It’s 6.29 am on a Monday, I’m awake and I know – I know – that in exactly one minute a flood of bird noise is going to shatter the silence in my bedroom. How do I know this? Because my alarm is set to go off at 6.30 am every morning Monday to Friday, and it does so without fail.
For some reason, when I was a kid, my mum had this big old-fashioned alarm clock that you had to twist each night for the number of hours you wanted to sleep for. Which, now I think back on it, feels like a whole lot of unnecessary maths late at night.
But here’s the thing – her alarm and my alarm do exactly what we want them to, which is wake us up. Her alarm required an active and engaged approach, whereas mine is a simple set and forget.
Now, is 'set and forget' lazy? Yes, it probably is. But is there any difference in results? For an alarm, no. But there are some cases where taking the lazy approach could have different results in the long run - in your Stocks & Shares ISA for example.
The value of 'set and forget'
Obviously, the biggest benefit to a set and forget approach is that it only really requires your attention once. You can do all the research, figure out what it is you need, find the perfect solution or best investment provider – and then let it do its thing. This could apply to many different products, and it helps to save you time and hassle on a daily, weekly, monthly, or even yearly basis.
Is it lazy? Not really, but it doesn’t take much – if any – effort to do, so we can call it a lazy approach and (hopefully) not offend anyone!
Stay the course
But there are other perks as well, especially when it comes to investing. Buy and hold is a very common strategy in investing, with the idea that over time your investments rise in value. Set and forget – or lazy investing – could benefit you here as you’ll just sit back while it does its thing. If you were to be more active and regularly checked in, then you might worry if the price drops or if the market falls and sell at a loss.
If you’re not checking in every day, or you’re just happy to let things run, then it could work out better for you – especially in the long run. For example, anyone who invested in the FTSE-100 (which holds the UK’s 100 largest listed companies) for any 10-year stint between 1986 and 2021 had an 89% chance of making a gain. So, just by being lazy and leaving it alone, you could put your long-term chances of making a gain pretty high.
Pay less in transaction fees
When you invest, there’s typically a few costs you have to pay – and one of these is transaction costs. These can range from fractions of pennies through to thousands of pounds. One really easy to understand example of this is estate agent fees. If you’re a property investor, you need to pay an estate agent a cut every time you sell a property. Now, if you decided to sell each time your property value went up you would end up paying huge fees to the estate agents which would eat into your profits. If these fees are frequent and big enough, it could even make your investments unprofitable.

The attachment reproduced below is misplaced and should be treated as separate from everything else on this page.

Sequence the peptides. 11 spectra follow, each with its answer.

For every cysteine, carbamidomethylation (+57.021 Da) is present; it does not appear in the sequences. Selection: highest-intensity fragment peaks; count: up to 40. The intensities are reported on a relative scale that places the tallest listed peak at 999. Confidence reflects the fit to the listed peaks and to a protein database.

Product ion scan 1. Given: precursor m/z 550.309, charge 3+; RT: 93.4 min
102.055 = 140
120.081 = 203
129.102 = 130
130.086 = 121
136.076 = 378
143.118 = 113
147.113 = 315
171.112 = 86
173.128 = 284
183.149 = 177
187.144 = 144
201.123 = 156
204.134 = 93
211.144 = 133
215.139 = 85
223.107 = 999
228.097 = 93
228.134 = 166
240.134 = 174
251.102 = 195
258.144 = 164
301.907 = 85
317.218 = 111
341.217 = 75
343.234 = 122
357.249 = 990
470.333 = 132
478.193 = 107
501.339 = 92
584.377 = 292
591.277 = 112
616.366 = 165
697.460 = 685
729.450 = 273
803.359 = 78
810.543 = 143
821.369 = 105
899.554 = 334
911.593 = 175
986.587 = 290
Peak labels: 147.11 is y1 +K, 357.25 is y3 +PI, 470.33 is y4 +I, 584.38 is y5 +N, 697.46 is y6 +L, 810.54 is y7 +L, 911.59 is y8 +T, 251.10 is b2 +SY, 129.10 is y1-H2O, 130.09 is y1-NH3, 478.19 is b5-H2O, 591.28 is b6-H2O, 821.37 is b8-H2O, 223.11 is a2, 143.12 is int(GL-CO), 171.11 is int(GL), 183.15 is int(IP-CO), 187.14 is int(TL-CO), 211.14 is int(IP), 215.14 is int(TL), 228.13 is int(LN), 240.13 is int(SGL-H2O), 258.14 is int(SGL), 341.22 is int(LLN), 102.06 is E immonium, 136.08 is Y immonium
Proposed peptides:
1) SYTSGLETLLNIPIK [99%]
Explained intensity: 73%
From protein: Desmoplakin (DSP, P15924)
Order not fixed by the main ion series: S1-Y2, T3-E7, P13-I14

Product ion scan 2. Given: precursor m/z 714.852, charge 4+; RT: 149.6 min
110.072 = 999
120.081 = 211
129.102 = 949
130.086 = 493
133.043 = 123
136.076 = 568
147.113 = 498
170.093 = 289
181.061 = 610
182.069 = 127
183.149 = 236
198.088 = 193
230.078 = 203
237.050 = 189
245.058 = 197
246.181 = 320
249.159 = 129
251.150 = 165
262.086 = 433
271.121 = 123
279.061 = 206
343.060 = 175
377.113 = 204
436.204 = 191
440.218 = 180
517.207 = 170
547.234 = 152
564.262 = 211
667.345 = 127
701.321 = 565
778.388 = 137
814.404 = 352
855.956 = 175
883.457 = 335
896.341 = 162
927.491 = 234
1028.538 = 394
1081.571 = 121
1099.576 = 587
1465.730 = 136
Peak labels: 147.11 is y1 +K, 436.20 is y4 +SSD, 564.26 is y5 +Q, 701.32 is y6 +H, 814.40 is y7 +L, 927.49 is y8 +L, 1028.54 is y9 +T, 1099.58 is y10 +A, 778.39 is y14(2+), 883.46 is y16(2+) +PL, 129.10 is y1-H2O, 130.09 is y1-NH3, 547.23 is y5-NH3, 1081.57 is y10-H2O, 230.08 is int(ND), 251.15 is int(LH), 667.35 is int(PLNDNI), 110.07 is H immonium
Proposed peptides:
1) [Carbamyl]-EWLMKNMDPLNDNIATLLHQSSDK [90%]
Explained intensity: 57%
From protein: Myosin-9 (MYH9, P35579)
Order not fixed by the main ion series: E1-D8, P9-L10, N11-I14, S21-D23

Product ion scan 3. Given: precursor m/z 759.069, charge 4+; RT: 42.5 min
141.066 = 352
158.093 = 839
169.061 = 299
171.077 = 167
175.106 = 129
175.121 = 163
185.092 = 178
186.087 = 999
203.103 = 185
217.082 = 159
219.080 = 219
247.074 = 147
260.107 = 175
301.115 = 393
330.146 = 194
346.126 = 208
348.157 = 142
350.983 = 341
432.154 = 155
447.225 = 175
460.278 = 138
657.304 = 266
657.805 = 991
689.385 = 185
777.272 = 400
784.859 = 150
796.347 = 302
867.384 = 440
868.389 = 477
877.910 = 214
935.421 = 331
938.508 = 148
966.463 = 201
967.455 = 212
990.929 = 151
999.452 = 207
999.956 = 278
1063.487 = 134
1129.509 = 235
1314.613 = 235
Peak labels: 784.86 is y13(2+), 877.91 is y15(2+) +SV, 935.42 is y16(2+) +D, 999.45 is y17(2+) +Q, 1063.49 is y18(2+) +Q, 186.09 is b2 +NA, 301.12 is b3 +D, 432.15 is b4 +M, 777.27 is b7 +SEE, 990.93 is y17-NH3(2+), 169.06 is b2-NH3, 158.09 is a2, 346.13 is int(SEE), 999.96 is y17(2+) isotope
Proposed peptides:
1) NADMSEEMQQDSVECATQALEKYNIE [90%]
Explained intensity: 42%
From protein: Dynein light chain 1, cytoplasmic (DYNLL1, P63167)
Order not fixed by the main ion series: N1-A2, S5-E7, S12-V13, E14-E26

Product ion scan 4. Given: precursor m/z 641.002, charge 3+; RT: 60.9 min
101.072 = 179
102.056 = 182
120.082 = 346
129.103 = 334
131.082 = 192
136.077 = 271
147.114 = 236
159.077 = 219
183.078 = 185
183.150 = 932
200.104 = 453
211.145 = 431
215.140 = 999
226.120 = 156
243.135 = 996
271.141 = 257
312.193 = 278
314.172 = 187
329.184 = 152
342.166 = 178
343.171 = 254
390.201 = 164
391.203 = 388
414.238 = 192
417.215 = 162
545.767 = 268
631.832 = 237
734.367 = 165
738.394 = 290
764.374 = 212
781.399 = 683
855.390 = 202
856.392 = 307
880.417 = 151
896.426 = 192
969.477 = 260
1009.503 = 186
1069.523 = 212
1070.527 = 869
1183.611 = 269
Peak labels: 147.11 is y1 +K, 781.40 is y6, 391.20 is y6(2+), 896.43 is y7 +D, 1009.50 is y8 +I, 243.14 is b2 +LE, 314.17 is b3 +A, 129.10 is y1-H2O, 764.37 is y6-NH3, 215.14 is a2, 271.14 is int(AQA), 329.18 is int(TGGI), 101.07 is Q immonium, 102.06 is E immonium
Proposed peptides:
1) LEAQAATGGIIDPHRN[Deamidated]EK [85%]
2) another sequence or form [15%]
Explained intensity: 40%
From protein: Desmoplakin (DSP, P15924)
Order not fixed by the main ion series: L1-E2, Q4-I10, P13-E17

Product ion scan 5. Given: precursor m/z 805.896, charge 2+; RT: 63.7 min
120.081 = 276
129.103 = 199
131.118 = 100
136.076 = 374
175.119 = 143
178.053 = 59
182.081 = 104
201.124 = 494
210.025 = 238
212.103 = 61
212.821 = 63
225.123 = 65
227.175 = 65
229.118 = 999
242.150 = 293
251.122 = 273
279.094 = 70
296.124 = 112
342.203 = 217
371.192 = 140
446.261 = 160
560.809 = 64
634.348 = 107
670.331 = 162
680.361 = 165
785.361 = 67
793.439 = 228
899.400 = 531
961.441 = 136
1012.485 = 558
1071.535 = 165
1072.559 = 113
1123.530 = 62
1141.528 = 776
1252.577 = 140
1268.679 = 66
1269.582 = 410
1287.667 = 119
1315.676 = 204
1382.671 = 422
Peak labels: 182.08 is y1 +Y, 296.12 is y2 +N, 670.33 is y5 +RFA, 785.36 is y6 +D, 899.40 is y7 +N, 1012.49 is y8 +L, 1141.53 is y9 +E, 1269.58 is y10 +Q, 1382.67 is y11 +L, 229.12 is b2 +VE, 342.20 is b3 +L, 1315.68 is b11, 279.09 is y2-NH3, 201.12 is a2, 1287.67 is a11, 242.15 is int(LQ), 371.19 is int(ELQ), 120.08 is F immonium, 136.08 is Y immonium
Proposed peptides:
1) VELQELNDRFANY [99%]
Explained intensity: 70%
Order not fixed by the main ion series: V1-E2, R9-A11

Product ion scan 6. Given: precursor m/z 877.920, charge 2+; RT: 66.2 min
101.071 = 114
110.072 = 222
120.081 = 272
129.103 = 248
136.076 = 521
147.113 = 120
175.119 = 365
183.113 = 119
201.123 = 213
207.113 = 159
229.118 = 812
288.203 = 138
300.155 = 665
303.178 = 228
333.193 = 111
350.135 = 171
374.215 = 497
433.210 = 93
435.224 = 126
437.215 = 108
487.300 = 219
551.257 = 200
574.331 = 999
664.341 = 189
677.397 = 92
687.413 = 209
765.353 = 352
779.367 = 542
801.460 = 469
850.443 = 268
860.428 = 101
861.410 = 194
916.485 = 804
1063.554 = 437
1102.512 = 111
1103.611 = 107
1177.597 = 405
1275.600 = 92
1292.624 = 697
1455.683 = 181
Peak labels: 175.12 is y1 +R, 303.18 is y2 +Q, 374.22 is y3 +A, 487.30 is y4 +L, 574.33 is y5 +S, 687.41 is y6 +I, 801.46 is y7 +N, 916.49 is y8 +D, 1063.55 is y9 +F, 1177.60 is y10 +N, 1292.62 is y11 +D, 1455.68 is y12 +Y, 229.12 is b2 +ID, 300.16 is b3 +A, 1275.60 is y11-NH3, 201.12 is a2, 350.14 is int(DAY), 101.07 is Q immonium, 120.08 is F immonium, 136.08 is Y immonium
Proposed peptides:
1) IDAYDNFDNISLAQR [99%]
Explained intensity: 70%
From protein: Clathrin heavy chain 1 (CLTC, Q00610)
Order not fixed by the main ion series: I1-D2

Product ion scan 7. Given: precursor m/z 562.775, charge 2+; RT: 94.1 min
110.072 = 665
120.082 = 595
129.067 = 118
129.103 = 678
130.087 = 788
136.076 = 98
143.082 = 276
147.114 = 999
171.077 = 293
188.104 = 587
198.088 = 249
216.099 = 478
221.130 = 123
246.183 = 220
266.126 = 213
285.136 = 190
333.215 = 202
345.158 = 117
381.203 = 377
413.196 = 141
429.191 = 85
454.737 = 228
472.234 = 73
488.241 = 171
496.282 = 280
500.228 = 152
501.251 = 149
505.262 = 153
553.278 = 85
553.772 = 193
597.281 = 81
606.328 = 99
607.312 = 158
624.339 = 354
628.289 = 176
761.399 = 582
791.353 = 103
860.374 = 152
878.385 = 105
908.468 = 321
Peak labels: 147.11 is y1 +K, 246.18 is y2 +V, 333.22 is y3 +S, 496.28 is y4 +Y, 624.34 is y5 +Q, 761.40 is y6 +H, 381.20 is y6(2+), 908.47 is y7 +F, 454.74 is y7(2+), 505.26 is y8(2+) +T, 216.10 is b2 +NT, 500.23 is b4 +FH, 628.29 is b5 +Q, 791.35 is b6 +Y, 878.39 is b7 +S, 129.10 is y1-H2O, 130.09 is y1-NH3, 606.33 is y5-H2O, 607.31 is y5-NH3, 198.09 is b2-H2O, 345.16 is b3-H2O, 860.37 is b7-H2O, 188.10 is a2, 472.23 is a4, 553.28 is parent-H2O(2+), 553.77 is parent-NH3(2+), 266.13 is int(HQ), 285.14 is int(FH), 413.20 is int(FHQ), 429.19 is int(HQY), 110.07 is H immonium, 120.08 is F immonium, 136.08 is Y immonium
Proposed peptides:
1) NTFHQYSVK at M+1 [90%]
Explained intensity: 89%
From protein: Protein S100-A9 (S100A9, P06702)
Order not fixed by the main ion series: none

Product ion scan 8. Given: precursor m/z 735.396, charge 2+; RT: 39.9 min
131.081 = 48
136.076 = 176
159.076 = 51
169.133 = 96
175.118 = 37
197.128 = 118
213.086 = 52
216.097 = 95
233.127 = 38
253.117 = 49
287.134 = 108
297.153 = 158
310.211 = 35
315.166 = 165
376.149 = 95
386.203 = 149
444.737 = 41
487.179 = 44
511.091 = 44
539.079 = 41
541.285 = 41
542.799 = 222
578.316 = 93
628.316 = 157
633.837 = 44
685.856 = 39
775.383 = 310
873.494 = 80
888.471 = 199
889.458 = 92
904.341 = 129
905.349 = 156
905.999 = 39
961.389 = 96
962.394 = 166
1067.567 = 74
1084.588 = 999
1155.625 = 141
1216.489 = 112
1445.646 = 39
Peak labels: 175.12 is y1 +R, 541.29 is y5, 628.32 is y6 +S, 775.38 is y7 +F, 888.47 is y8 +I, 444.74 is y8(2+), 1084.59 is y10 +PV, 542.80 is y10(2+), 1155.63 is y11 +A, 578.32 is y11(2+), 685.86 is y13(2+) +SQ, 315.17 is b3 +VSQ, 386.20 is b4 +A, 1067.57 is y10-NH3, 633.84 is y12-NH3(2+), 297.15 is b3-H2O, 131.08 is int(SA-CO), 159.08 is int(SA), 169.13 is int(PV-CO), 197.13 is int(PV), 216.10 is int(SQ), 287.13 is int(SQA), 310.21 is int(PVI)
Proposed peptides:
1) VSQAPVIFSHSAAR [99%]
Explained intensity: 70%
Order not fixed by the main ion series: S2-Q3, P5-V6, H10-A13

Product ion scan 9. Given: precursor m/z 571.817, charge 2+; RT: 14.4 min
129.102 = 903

The same is true of all types of investing – unless you’re a day trader where it’s part and parcel – by selling and buying less, you pay fewer fees and therefore have less of your profits being eaten into.
Reduce your stress and remove emotion
It can be very easy to get tied up in your investment’s performance, but if you use a lazy approach, you’ll check your performance less and therefore reduce the amount of stress and emotion felt about it. While this obviously isn’t true for everyone, it can help you to make much more sensible decisions – or even no decision, the laziest decision of all, which could be the right one for your circumstances, you never know!
Of course, you could take a mixed approach to this by using a set and ‘sort of’ forget, where you check in on your performance every so often. We’ve run the numbers in this blog if you’re not sure about how frequently you should be looking at your account.
Track the market
If you want to be exceptionally lazy with your investing, but still hope to reap the rewards, you could simply track the market. You can do this with funds – which are a collection of individual investments – that are designed to mirror the markets’ performance. For example, you could track the top 100 companies in the UK by investing in a fund that tracks the FTSE100.
Doing this will mean that if the market does well, so will your investments, but if it falls your investments will too. Now, as you’re being lazy, you could just let it do its thing, taking a long term approach and not worrying about the short-term rise and falls. Or there is another option…
Give it to someone else
Want to be really lazy with your investing and still have heaps of potential? Robo-investing lets you do exactly that. At Wealthify, all you need to do is tell us how much money you want to invest, how much risk you’d like to take, and whether or not you want ethical investments. You can also choose to invest in a Stocks and Shares ISA, a General Investment Account, a Junior ISA, or even a SIPP – aka a personal pension). We’ll do absolutely everything else.
You can check in whenever you want, or you could just leave it to do its thing. Our experts will look after your money, making changes when we need to to keep your Plan on track. You could set up a Direct Debit and keep the money rolling in or just add to it whenever you feel like it. There’s no pressure, no minimum investment amounts, and we’ll just do our thing while you do whatever you want.
- Data from Bloomberg
Please remember that past performance is not a reliable indicator of your future results.
With investing, your capital is at risk, so the value of your investments can go down as well as up, which means you could get back less than you initially invested.
Wealthify does not provide financial advice. Seek financial advice if you are unsure about investing.